Athanasius : (c. 296-378), at first Alexander’s deacon assistant, and then successor as bishop of Alexandria. Though he had that position for forty-six years, he spent more than one-third of that time in exile, banished by Arian supporters, including the Emperor. It is famously told of Athanasius that, having been exiled for the fifth time, the Emperor said to him with exasperation, “Athanasius, don’t you know that the whole world is against you?” To which Athanasius replied, “Oh no, it’s Athanasius against the whole world.”
Gregory of Nyssa : (c. 335-395), bishop of Nyssa and one of the famed Cappadocian Fathers, a threesome of theologians who contributed a great deal to the shaping of Trinitarian language, including the Creed. One of the three was Gregory of Nyssa’s brother, Basil of Caesarea, and the other was another Gregory, Gregory of Nazianzus.
(We pause here to remember Basil and Gregory’s sister, Macrina, also a saint of the church. While we don’t have evidence that Macrina was instrumental in the Trinitarian resolution, take a look at their family life. Macrina was the older sister, and most reports have her undertaking the religious training of her younger brothers. Gregory talks about her with great reverence, and wrote a couple of treatises about her life and thought. Shall we really imagine that Gregory and Basil never had meaningful conversations with Macrina about the Trinity? That Macrina’s own deep spirituality had no influence on her brothers’ work? Um, I don’t think so. I’m herewith including her as one of our Trinitarian heroes, though a silent one.)
Augustine : (354-430), bishop of Hippo, in northern Africa, and famed author, theologian, and key shaper of Western Christian spirituality. (The Eastern church likes him too, but not as much as the West does. They have “issues” with some of his ideas on sin and grace. But again, not something for us to discuss here and now.)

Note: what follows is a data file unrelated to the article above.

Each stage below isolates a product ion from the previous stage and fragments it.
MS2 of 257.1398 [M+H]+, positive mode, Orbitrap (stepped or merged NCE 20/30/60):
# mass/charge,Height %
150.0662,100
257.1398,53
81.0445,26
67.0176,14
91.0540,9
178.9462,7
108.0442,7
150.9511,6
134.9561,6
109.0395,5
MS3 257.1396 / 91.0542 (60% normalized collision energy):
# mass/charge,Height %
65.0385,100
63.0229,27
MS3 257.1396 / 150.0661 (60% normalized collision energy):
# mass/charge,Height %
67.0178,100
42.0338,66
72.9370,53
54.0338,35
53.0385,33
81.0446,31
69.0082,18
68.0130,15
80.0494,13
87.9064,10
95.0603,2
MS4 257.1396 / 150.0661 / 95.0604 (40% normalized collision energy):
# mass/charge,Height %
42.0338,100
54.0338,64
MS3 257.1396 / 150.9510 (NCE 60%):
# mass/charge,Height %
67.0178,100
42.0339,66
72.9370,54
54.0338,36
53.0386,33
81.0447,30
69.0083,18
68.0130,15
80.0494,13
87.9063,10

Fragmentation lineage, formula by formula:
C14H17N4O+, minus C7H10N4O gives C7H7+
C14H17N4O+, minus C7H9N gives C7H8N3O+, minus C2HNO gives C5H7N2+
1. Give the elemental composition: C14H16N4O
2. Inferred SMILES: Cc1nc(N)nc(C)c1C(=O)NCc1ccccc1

(Another aside: Augustine’s mother, Monica, had an enormous influence on Augustine, and we cannot deny that some part of his thinking developed in conversation with her. Another silent participant.)
There are other characters in the drama, some major and some minor, and some of those will get introduced along the way, but these are the ones Anatolios identifies as the focus of his study, so for the most part, that’s where we’ll play too.
As we meet these theologians and writers, we might find their arguments petty or puny, and when we do, we must keep a spirit of humility about us. Their worldview and their philosophical presuppositions may not align with ours. Their arguments may sound too weird to be wonderful. The easy way out of all this is to just shrug our shoulders and say, “Well, no wonder they got their panties in a wad. They’re thinking in mental categories that we no longer care about or that we understand better. Therefore, their conversations are meaningless to us.”
Anatolios, our guide here, reminds us that the construction of creedal language gave voice to vital Christian life and practice, and that language serves us as well when we are willing to do the work of understanding why and how they got there. It is we modern Christians who all too often end up with a petty and puny faith when we abandon the great conversation of Trinitarian spirituality and its language.
Next week let’s actually talk about language. It’s so easy to misunderstand each other, especially when I’m speaking Greek and you’re speaking Latin.
Note to Reader: This series on Trinitarian Spirituality explores the history and spirituality behind the shaping of the Nicene Creed using Khaled Anatolios’ Retrieving Nicaea: The Development and Meaning of Trinitarian Doctrine (Grand Rapids, MI: Baker Academic, 2011) as guide and inspiration. It’s best to begin at the beginning: An Introduction.